Published: 2019-02-26

Intestinal endometriosis: a diagnostic dilemma

Sunil Kumar Juneja, Satpal Singh Virk, Saurabh Singla, Kamal Sachdeva, Harpreet Kaur, Anjali Sharma


Background: Endometriosis is a benign gynaecological condition that causes significant morbidity to women of reproductive age group. It uncommonly affects the gastrointestinal tract and acute bowel obstruction is a rare manifestation.

Methods: A retrospective observational study was conducted on eight patients.

Results: In three patients (37.5%), small intestinal involvement was seen, and colon was involved in five patients (62.5%). One (12.5%) patient presented with complete bowel obstruction while in others partial obstruction of the intestine was seen.

Conclusions: Intestinal endometriosis is a diagnostic challenge and should be considered in young menstruating women with gastrointestinal symptoms. Intestinal endometriosis is the most common extra-pelvic site and it is found in 12% of women with endometriosis. The true incidence of endometriosis causing bowel obstruction is unknown. Pre or intraoperative sigmoidoscopy may prove helpful in ruling out malignancy. The gold standard for diagnosis is laparoscopy and biopsy, which allows a full assessment of the pelvis as well as surgical resection if required. The management of endometriosis is an integrated approach of both medical and surgical therapy. Bowel resection is usually undertaken if there are features of obstruction or bleeding, and if there is suspicion of malignancy.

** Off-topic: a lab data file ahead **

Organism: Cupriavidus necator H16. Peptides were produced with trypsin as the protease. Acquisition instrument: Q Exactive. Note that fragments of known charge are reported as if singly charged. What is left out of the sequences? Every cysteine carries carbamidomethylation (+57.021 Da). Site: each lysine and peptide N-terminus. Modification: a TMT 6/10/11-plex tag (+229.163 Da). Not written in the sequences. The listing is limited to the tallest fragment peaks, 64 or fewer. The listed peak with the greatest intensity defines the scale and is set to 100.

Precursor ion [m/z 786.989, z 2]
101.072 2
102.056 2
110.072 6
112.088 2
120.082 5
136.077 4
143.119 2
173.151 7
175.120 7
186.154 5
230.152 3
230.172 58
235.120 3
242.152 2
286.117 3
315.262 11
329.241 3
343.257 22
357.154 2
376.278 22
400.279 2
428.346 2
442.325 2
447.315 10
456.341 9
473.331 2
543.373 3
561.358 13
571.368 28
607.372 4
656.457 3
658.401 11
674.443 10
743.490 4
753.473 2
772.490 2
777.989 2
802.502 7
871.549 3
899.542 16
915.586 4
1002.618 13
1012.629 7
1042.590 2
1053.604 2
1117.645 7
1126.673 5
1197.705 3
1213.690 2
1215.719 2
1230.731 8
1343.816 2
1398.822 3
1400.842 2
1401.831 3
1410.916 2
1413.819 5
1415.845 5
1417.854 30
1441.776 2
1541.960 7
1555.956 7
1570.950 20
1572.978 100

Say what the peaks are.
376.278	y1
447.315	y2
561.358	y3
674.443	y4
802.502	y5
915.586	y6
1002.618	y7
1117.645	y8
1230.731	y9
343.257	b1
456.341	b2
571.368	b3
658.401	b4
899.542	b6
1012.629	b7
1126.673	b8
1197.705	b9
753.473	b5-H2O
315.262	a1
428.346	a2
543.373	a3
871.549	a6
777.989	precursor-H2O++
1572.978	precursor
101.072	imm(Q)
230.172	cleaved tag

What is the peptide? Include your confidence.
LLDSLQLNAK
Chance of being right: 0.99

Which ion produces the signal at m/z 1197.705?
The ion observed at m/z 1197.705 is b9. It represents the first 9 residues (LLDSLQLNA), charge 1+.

Bowel obstruction, Endometriosis, Intestinal endometriosis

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